The 13th Doctor is one I’ve sort of been looking forward to for a while now. I think that there is a brilliant story to be told with this incarnation.
Barring The End of Time, regeneration has never been portrayed as a death. The Doctor is, essentially, always safe – he can risk his life in ways others can’t because it’s not the same risk for him, not quite. He can run in front of that Dalek because… well, if it does exterminate him, he’s going to come back from that. (It’s because of this we have jokes like the one in The Curse of Fatal Death, where the Doctor wastes four regenerations or so in one go)
So, obviously, someone who’s never quite had to be afraid of death in quite so literal a manner is going to have quite a shock when it is a permanent fixture of their daily life – particularly when living a lifestyle like the Doctor’s. For comparison, I suppose… if someone lived their life never getting ill, and never really believing that they could, their first sneeze would be petrifying.
It’s because of this I think the Thirteenth Doctor would be such an interesting one. For the first time, cliffhangers really do hang in the present tense. Where does one go with this in the narrative? What this is, essentially, is asking a character who’s spent thousands of years as an undying traveller to face up to their own mortality.
Who does the Doctor become? Never cruel or cowardly is wonderful to aspire to… but sometimes, you’re going to fear for your own life. The Doctor would learn to pick his battles, perhaps. Maybe… maybe he doesn’t run in front of that Dalek. If he dies saving that one person, he can’t save a thousand people later on.
Would the Doctor become even more arrogant? Does he stop taking on companions, because it’s going to be that bit more difficult to protect them?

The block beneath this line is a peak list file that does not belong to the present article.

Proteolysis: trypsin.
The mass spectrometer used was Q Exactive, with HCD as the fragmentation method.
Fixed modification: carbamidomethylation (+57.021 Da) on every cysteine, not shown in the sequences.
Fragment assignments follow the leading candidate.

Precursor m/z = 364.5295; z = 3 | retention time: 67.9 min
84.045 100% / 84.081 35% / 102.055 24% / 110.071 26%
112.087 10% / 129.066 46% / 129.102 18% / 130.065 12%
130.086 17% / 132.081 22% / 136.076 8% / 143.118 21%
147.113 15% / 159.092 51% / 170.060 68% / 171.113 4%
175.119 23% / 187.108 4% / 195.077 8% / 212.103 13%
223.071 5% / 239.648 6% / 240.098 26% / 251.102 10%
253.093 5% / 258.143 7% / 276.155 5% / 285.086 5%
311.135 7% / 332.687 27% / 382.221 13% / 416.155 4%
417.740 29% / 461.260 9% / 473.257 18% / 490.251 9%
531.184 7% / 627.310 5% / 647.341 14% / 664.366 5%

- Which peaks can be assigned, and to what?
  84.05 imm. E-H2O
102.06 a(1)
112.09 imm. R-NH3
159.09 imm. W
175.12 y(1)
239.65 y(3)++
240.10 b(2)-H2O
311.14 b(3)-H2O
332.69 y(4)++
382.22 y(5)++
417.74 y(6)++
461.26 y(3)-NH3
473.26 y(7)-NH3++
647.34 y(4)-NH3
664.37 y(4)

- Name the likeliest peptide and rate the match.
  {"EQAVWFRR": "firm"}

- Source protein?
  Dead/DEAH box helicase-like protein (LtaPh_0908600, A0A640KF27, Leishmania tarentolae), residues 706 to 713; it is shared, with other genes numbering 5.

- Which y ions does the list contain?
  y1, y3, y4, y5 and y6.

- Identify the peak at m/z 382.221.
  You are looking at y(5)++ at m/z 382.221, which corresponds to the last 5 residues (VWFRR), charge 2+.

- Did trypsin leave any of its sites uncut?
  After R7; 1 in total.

Is this what the Valeyard is borne out of? “I shall not waste my days in trying to prolong them” said Ian Fleming once. But… what if you’ve started to believe your days are worth their weight in gold? This isn’t wasting days, it’s investing them, surely?
Someone once described the Thirteenth Doctor as “a man dressed for his own funeral”.
If that doesn’t sound a fantastic opportunity for a nuanced, and new, story, then I don’t know what would.
Slight spoilers for The Time of the Doctor follow…
Now, this is counting John Hurt, and presumably Tentoo as well. Little bit odd, but okay. (If there’s anyone particularly well versed on Gallifrey reading this, I have a question about regeneration limits. I’d always understood it to be, more or less, a psychological limit rather than a biological one – the problem was that a Time Lord would go crazy after thirteen lives, because of cluttered personalities in their heads? I suppose since the Time Lords are genetically engineered it’s related to the biology anyway but…)
Right, yes. Eleven as Thirteen.
I think this is a mistake. Essentially because we miss out on all stories, all the possibilities, the ideas that I spoke about above. We don’t get that because Matt hasn’t been the last from the start – he has become the last.
Now, obviously, it’s impossible to know what Steven Moffat was thinking. Maybe he was impatient, and just wanted to tell a particular aspect of that story as soon as possible.
Or maybe he’s gone in a completely different direction, and came up with something great – a perfect regeneration for Matt, that relies on the idea of a final death. (Again… after Tennant.. okay, struggling to see an upside to Matt as 13, but I’m biased because I’m quite so invested in the Thirteenth Doctor being a developed storyline.)